Written Saturday, January 24, 2009. (This was the day of the enormous storm that slammed SW France, where I was riding. That would explain the sideways rain and snow.)
It was such a strange stretch of road today between two rivers, the Dordogne and the Lot. For the entire 50km there were old stone fences lining the road and crisscrossing the land, but there wasn’t anybody around. There are only a couple towns between the rivers, but the fences went well beyond into the woods or off across fields. They’d been melting, and some had crumbled or fallen while others still stood well. Many fences had deep green moss growing, covering them like rugs. I drove by these stone fences for an hour without seeing more than a handful of other people. There were other structures too, back in the woods there were unmarked ruins of houses just left to decay until they’ll start looking like others – mounds of stones blanketed by that thick moss.
Three-foot-high huts made of those melting stones occasionally popped up on the road. They looked like little shrines though I didn’t see any with religious material, nor do they keep many shrines in protestant countries (though how long have protestants been around?). The huts could have been tool sheds or mile markers or places to leave information for other travelers at some point.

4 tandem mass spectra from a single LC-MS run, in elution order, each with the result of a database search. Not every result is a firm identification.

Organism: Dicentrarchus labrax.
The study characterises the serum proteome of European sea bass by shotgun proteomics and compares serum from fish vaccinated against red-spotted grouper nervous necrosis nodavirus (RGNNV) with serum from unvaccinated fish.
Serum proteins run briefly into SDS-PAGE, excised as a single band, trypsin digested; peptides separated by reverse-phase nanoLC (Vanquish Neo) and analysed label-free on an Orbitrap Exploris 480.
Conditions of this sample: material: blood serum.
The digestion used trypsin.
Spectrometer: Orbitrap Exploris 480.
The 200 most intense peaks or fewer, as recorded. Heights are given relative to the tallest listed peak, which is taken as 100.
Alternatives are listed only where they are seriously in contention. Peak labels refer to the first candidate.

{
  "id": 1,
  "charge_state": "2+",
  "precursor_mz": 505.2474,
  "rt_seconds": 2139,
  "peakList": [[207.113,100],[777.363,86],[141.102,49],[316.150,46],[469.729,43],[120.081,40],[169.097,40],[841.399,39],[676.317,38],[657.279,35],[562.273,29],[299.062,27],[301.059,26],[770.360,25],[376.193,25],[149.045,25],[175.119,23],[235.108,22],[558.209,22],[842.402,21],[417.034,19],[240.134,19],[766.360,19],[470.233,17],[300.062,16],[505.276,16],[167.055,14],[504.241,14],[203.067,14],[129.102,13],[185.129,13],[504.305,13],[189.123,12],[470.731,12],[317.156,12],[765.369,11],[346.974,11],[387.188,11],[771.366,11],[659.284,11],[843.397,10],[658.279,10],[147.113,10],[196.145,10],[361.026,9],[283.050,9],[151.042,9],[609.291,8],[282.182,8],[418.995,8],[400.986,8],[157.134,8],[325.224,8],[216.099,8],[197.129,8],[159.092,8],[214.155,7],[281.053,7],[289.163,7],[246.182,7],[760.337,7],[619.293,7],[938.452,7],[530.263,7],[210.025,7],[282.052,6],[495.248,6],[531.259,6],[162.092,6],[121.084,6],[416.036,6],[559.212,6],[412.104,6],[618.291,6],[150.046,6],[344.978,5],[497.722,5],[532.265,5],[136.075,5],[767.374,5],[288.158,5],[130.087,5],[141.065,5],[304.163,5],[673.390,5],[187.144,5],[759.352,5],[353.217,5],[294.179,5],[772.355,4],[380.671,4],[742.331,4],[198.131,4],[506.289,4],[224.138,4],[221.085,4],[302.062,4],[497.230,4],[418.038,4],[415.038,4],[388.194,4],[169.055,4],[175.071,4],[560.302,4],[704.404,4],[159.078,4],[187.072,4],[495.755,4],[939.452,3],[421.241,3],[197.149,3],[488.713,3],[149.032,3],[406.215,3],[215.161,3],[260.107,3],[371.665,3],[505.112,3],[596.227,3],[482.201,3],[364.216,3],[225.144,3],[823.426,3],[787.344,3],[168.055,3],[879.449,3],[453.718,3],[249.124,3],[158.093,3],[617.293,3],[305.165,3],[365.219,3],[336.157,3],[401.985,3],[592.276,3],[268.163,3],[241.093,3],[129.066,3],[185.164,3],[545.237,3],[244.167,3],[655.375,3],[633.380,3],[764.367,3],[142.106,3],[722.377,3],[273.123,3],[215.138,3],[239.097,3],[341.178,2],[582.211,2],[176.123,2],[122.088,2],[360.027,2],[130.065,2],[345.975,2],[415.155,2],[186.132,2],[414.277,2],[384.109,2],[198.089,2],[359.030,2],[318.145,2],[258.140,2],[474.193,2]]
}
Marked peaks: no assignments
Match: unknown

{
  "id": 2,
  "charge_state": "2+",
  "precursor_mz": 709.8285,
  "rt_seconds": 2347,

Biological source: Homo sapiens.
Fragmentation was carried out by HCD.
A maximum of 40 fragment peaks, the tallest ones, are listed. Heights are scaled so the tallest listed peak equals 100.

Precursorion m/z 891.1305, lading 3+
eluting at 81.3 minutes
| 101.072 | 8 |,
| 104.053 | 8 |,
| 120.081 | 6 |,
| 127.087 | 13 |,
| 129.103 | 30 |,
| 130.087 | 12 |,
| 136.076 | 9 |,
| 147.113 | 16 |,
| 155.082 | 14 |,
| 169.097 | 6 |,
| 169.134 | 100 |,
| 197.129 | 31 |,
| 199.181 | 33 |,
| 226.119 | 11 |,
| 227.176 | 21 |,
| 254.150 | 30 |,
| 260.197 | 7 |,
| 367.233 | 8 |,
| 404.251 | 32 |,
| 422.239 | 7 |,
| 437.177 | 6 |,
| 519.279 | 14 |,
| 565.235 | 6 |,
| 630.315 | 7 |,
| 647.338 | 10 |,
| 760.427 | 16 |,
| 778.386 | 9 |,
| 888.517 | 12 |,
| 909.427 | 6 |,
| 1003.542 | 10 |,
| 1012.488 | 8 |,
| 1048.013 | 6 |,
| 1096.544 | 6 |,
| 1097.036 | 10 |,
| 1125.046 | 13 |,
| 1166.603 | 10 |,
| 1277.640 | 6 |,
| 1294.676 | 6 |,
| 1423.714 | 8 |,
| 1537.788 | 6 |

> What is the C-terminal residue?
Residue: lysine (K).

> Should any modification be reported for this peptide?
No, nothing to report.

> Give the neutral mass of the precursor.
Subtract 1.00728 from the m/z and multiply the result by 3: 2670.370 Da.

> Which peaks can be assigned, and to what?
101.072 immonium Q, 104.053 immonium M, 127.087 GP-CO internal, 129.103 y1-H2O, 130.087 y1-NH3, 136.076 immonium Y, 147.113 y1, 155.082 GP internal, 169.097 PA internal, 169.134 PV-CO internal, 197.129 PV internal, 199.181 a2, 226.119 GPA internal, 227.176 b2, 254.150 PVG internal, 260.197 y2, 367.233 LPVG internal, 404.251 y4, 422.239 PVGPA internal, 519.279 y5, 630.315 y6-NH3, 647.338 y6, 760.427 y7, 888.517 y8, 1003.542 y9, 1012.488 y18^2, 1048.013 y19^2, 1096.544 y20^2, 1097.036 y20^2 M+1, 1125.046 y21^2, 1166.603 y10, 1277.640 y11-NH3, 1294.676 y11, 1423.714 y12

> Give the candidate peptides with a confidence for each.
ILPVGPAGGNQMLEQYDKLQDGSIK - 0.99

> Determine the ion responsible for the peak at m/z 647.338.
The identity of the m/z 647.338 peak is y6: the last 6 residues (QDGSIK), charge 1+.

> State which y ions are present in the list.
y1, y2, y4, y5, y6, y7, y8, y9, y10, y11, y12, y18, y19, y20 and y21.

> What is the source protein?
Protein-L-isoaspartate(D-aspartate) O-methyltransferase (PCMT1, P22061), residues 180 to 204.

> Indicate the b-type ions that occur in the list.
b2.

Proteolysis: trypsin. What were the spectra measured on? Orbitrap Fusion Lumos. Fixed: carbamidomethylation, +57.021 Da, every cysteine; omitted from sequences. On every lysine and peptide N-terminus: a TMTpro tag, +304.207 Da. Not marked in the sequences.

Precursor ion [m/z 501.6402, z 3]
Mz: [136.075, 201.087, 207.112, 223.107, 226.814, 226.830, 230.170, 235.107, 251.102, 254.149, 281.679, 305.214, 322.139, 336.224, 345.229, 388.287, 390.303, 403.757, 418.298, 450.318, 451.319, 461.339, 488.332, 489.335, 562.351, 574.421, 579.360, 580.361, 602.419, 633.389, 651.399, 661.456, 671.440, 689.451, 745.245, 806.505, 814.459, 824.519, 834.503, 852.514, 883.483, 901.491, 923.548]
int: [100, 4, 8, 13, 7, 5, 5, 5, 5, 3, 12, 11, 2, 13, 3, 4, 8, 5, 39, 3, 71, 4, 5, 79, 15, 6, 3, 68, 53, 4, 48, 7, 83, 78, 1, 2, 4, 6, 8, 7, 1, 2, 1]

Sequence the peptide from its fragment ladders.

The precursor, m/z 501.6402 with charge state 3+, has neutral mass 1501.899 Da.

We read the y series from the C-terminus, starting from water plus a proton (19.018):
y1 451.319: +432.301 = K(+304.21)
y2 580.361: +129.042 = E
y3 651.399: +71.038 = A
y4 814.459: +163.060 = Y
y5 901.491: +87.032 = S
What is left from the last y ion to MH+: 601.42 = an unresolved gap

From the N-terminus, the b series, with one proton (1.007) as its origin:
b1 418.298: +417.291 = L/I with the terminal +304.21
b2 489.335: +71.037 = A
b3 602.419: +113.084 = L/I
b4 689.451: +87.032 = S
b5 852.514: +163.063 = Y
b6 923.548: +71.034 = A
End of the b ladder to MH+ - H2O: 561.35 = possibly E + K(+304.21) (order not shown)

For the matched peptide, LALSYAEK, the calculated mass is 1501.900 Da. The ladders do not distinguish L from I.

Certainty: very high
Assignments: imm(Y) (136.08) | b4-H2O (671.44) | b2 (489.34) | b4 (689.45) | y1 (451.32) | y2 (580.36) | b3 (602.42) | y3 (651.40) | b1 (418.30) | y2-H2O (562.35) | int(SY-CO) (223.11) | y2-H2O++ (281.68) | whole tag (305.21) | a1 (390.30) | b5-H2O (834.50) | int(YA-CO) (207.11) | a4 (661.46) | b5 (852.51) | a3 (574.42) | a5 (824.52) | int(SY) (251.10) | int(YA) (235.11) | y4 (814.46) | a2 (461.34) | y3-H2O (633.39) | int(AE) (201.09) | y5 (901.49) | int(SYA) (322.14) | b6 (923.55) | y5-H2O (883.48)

The strangest thing I saw was something I think was modern: a stone table with a pig carved on the front. It was at the very top of a hill back in the woods and I just caught a glimpse as I rode by, so I pulled a u-turn and followed the tracks back off the road. You can see in the picture above – it doesn’t look like anything else in this region, and it looks too exact to be old. So why is it there? It could be a spot where people clean their kill after hunting, but it looks way too intentional for that (besides, don’t you clean a kill by hanging it?). It really looks like an alter to me. What do you think?
The towns here are gorgeous medieval towns, low on the rivers or high on the hills. They have names that aren’t tradtional French, like Uzeches and Gramat and Cajarc and Puyjuarrail. Then there are a lot with the suffix -ac like Espedaillac, Marcilhac and Vayrac, all towns I went through. Marcilhac is the town pictured above. It’s on the river Cele, which is flooding, and across the river is a towering cliff that must block sunlight seven months a year. I don’t know why anyone would live here for these seven months.
Between these rivers I get the feeling that I’m not in France anymore but somewhere and sometime else.